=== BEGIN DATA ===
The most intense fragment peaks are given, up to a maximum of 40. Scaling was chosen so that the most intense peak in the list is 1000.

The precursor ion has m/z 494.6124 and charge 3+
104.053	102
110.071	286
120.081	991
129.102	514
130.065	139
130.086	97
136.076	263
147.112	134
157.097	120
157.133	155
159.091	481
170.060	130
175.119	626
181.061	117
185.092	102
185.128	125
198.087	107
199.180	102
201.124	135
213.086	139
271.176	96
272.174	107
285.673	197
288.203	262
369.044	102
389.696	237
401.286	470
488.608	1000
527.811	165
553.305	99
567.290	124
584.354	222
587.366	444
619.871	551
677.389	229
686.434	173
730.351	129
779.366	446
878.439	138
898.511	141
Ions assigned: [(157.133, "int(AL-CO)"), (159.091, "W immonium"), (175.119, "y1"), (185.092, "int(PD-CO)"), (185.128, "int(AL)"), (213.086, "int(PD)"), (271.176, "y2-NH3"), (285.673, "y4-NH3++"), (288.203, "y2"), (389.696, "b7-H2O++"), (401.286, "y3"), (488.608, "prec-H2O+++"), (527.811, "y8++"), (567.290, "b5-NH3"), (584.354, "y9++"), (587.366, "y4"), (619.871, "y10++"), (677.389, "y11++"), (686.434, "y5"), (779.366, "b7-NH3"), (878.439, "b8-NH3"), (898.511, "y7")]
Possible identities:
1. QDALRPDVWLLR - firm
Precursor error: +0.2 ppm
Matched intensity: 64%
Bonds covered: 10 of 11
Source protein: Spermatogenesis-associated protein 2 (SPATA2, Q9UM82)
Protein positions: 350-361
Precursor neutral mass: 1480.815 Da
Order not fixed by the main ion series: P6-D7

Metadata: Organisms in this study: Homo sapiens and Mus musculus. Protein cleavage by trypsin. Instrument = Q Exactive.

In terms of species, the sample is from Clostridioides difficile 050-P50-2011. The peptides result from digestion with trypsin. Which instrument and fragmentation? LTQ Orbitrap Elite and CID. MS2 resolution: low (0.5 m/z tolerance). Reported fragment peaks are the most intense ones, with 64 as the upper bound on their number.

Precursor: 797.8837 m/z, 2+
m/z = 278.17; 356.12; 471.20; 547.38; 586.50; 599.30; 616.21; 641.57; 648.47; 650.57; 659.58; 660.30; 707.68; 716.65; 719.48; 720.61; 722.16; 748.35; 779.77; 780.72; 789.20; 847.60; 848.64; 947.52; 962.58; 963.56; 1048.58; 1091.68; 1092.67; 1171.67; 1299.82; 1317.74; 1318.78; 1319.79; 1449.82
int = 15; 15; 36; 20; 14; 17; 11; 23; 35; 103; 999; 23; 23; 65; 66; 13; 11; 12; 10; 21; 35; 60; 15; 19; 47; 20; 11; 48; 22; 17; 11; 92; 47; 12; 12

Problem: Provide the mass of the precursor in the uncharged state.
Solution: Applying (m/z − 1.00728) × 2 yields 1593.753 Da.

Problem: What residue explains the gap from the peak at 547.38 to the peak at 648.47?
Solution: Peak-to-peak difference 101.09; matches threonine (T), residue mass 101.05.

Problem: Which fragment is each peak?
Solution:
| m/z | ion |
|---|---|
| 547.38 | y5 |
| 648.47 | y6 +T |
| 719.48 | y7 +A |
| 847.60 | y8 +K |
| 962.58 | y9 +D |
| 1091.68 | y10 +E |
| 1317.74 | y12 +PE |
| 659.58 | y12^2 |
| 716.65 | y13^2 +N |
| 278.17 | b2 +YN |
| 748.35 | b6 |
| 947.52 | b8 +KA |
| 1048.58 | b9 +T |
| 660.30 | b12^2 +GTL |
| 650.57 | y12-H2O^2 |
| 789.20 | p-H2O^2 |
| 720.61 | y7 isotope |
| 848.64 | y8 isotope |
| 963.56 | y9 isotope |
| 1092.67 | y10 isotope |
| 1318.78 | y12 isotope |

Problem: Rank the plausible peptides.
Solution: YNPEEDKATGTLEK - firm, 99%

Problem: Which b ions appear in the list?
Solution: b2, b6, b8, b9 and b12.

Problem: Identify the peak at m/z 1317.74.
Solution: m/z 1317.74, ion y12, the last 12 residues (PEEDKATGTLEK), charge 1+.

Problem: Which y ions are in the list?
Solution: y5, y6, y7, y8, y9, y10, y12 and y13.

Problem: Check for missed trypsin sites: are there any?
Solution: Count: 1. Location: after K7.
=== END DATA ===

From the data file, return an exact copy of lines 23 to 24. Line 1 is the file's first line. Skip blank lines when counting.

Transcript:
271.176	96
272.174	107